NFL Salary Cap 101: Contract Restructures

With the start of the 2016 league year now just a little more than three weeks away, we’re likely to see the Pittsburgh Steelers restructure a few contracts in the very near future in order to clear some salary cap space. With us knowing that at least one restructure will be done, now is the perfect opportunity to recap exactly what a restructure is and how it is done.

For starters, several people still seem to think that a traditional restructure generally means that a player is taking a cut in pay. That, however, is not the case. A traditional restructure includes money scheduled to be earned by a player in a current year being turned into a signing bonus in order to lower his cap charge.

There are important rules to remember about restructures. First, when turning portions of a player’s base salary into a signing bonus, that final base amount cannot be lower than the minimum salary for a player with his accrued seasons. Second, just like a traditional signing bonus, restructured signing bonus money can only be prorated for a max of five years.

Being as quarterback Ben Roethlisberger and defensive end Cameron Heyward are the two players who will most likely have their contracts restructured in the coming weeks, I have provided visible examples below of what both might look like before and after.

Look at Roethlisberger’s before example below and notice that he’s scheduled to earn a base salary of $17,750,000 in 2016. Additionally, if you look at the signing bonus column in that example, you will see $6,200,000 in each of the four years as that is the leftover proration from the $31 million signing bonus he was given last year when he signed his extension. That prorated money MUST stay accounted for in each of those years as long as he remains under contract.

Now, let’s say the Steelers took $12 million of Roethlisberger’s $17,750,000 base salary he is due and turned it into a signing bonus. In doing so, the yearly proration of that amount would be $3 million for four years starting this year. If you will notice in Roethlisberger’s after example, his 2016 base salary has now been reduced by $12 million. Additionally, $3 million has been added in the signing bonus column for each of the four years. The restructure results in Roethlisberger’s 2016 cap charge dropping by $9 million. However, his cap charge in each of the final three years has now increased by $3 million.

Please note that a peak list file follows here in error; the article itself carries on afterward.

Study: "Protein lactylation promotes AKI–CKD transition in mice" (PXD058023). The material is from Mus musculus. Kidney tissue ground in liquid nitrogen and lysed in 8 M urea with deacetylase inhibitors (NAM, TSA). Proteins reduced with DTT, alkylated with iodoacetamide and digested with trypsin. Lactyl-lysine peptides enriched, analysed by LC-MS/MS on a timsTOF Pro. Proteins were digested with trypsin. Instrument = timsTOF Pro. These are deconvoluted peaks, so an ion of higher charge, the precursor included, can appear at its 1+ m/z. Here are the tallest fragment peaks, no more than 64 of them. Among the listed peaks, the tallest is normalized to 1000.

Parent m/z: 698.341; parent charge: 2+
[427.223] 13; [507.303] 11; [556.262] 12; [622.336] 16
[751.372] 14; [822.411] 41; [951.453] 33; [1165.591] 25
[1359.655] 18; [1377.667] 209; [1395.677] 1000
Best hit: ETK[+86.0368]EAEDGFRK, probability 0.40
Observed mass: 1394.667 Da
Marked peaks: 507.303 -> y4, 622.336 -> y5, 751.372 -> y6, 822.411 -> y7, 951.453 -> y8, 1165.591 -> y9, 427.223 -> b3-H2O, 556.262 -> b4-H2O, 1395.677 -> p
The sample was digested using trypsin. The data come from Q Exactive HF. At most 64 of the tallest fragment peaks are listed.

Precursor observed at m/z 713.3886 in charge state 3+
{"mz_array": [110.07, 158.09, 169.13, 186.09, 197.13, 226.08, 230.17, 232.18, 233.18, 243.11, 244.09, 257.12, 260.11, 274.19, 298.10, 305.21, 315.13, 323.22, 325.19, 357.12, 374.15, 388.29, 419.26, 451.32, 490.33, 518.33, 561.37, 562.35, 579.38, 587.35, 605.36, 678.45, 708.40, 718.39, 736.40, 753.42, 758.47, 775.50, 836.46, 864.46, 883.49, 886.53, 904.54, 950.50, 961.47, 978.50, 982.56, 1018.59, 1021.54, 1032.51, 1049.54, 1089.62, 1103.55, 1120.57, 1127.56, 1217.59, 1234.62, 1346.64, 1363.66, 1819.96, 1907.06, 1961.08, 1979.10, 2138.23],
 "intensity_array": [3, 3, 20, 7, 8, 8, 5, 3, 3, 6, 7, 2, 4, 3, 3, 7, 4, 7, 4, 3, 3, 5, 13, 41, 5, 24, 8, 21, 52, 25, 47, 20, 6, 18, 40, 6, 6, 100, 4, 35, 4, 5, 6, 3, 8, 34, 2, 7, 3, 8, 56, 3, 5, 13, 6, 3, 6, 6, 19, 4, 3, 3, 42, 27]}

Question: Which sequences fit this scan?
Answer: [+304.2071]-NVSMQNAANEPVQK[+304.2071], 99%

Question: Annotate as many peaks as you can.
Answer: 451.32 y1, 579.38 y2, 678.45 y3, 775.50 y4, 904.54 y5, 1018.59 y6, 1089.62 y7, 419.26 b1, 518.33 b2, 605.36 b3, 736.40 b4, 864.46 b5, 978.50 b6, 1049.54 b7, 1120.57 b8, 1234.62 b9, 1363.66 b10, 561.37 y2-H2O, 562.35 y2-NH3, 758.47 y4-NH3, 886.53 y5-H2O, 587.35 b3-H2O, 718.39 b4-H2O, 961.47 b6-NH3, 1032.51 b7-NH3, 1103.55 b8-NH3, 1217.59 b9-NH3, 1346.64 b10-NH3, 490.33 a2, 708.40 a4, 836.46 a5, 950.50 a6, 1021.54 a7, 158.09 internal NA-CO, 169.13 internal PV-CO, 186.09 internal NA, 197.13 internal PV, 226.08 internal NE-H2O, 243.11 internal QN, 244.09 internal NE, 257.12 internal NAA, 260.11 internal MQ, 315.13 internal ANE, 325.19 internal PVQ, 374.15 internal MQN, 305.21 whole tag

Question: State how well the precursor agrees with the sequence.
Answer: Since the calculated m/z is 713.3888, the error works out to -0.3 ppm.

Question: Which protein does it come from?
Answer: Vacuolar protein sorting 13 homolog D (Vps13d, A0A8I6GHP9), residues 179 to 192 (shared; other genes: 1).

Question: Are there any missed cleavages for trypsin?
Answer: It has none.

Now, let’s take a look at a possible restructure for Heyward.

First, notice that he’s scheduled to earn a $3 million base salary in 2016 in addition to a $5 million roster bonus. Being as that roster bonus is due to be guaranteed by the third day of the new league year, you can bet the Steelers will want to turn that full amount into a signing bonus prior to that date. So, in our after example below, the Steelers have turned all $5 million of Heyward’s roster bonus into a signing bonus in addition to $2 million of the $3 million base salary he’s scheduled to earn in 2016. That all adds up to a $7 million signing bonus that can prorated out for five years starting this year. As you can see in Heyward’s after contract, his bonus column in each of the first four years has increased by $1.4 million. Additionally, there is now a $1.4 million proration charge in 2020. The restructure results in Heyward’s 2016 cap charge dropping $5.6 million.

As you can see, with just two restructures the Steelers have cleared $14.6 million in 2016 salary cap space. If you have any questions about how restructures work let me know in the comments below.

Roethlisberger’s Contract Before Restructure
YearBase SalarySigning BonusRoster BonusCap Charge
Roethlisberger’s Contract After Restructure
YearBase SalarySigning BonusRoster BonusCap Charge
Heyward’s Contract Before Restructure
YearBase SalarySigning BonusRoster BonusCap Charge
Heyward’s Contract After Restructure
YearBase SalarySigning BonusRoster BonusCap Charge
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